Now I’ll be the first to admit I am not a fan of the snow. In fact I consider snow a 4-letter word that should not be spoken aloud, but when it adds to the fun and enjoyment of park visitors joining me for a program even a die hard rather melt in the sun individual such as me can find snow a positive thing.
Last month as the snow was blanketing the park the wheels in my head started spinning. You see I had planned a Guardian and Me: Mammals program as one of our regular weekend programs trying to entice our locals to bring their little ones (3-6 year olds) out to the park. The program was already planned I knew I would introduce the children to the world of mammals and tell them how mammals are different from other animals. I was going the bring out our furs and skulls for them to touch and examine, we were going to make animal track soaps for the children to take home, and of course no trip to the park is complete without a hike to look for animals. But as the snow piled up and started to stick I thought if we get lucky it be fun to make snow mammals as part of the program.
So I hoped the roads would stay clear and the ground would stay covered. Well when Saturday arrived the snow was starting to melt, but we still had several patches.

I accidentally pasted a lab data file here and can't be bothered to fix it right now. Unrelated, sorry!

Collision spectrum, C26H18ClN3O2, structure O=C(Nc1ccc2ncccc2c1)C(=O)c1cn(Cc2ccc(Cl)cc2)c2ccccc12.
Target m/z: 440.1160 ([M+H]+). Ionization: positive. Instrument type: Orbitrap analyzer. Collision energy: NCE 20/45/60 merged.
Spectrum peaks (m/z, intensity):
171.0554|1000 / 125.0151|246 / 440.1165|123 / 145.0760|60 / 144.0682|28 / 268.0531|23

The children seemed to really enjoy making snow mammals. We had a snow bunny, a snow squirrel and we almost had a snow deer but there just wasn’t quite enough snow for the deer. The remaining snow also increased the success of our hike. The snow was a great medium for animal tracks especially on the many bridges along the trail, so even though we did not see any of our resident mammals we saw more pristine animal tracks then I have ever seen on a group hike. We had several canids (mostly domestic dog), what was probably a member of the cat family and an eastern cottontail Rabbit. So I guess I will have to change my mind about snow and maybe remember that a little snow can be a great thing.
Author: Tara Gillanders
Tara Gillanders was raised in Kingsville, Texas before moving to Jonesboro, Arkansas in the mid 1980s. She stayed in the area, earning a bachelor’s degree in science education from Arkansas State University and teaching high school science for three years before finding out about the profession of interpretation. Tara was hired at Village Creek State Park in 2008. “I cannot imagine a more fulfilling job,” she says.